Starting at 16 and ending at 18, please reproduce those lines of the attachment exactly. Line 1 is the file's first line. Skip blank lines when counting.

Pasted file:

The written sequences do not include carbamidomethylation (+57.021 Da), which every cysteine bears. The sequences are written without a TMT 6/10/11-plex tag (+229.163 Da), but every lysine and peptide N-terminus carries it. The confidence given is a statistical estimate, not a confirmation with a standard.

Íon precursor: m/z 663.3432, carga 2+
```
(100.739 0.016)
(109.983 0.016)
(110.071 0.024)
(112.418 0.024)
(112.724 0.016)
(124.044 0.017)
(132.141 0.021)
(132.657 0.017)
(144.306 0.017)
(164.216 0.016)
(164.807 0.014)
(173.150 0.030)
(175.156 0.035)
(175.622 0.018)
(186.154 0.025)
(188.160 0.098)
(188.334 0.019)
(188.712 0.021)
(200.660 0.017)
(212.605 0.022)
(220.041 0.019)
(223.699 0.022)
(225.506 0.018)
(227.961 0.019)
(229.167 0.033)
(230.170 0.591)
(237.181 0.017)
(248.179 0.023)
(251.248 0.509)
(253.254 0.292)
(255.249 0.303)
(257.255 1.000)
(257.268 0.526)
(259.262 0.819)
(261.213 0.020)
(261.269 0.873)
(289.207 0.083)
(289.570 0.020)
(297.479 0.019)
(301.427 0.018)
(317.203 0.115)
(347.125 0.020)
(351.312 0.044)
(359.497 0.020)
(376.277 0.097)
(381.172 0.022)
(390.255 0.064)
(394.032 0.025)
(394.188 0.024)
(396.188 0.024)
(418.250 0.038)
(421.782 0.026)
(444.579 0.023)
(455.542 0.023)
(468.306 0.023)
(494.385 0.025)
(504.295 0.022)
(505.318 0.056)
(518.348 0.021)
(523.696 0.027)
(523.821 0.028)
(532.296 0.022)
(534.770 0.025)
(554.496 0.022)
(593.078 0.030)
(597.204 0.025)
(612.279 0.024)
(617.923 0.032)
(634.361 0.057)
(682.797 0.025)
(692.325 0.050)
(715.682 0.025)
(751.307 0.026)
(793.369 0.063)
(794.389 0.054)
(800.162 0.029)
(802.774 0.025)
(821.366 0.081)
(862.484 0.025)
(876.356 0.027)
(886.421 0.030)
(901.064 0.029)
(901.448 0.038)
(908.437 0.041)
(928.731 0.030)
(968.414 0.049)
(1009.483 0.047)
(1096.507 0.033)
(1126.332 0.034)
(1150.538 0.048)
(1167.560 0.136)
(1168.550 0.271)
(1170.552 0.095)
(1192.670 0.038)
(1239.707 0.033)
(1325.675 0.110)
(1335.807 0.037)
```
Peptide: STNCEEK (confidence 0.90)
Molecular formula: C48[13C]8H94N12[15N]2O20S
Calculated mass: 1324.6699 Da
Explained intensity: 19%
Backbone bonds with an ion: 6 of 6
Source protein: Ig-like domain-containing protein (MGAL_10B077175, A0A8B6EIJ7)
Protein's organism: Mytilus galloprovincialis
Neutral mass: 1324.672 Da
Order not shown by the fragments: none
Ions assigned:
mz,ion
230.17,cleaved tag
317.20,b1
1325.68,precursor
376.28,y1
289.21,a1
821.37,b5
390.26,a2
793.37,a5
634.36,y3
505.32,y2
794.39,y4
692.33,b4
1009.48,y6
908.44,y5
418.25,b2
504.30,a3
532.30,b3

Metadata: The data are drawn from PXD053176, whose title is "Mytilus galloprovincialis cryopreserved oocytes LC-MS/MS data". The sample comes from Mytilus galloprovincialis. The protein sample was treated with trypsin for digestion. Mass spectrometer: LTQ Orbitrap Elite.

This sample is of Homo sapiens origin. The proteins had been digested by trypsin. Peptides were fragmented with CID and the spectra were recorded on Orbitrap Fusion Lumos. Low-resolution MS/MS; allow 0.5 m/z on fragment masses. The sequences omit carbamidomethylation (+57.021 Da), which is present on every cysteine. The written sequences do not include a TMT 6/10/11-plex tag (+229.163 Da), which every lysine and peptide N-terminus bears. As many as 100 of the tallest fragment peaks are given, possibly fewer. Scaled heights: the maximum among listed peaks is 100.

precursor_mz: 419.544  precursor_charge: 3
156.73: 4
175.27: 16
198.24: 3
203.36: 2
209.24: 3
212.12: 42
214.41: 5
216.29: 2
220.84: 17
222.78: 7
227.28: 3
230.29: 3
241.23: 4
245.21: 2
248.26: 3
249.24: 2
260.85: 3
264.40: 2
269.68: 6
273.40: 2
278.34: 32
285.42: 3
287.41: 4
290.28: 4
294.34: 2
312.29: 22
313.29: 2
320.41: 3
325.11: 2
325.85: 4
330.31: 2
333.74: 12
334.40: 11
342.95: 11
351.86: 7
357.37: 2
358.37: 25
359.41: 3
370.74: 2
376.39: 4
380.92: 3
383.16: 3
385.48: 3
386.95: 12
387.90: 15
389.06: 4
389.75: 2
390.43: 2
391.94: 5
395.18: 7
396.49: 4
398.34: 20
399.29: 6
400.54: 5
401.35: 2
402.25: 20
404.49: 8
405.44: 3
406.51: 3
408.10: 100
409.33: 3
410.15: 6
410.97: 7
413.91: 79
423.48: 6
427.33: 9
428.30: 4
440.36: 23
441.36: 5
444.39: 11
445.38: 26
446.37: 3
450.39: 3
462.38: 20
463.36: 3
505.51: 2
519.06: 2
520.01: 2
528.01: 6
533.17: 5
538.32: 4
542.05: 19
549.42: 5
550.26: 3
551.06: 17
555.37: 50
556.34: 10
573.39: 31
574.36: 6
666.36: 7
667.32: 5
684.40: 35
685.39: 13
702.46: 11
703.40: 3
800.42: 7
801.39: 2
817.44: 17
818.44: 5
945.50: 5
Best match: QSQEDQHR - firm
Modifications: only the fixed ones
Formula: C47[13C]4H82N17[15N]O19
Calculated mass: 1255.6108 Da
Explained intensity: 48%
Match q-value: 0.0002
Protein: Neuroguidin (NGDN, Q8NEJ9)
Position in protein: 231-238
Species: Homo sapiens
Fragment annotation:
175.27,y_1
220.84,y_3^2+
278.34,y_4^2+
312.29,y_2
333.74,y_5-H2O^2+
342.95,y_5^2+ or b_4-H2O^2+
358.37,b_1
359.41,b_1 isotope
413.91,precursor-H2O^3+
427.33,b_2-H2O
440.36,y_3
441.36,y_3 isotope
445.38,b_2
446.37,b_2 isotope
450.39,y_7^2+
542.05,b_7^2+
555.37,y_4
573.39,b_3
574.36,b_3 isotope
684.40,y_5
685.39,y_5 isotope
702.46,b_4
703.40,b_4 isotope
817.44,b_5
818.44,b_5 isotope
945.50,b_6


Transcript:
(175.156 0.035)
(175.622 0.018)
(186.154 0.025)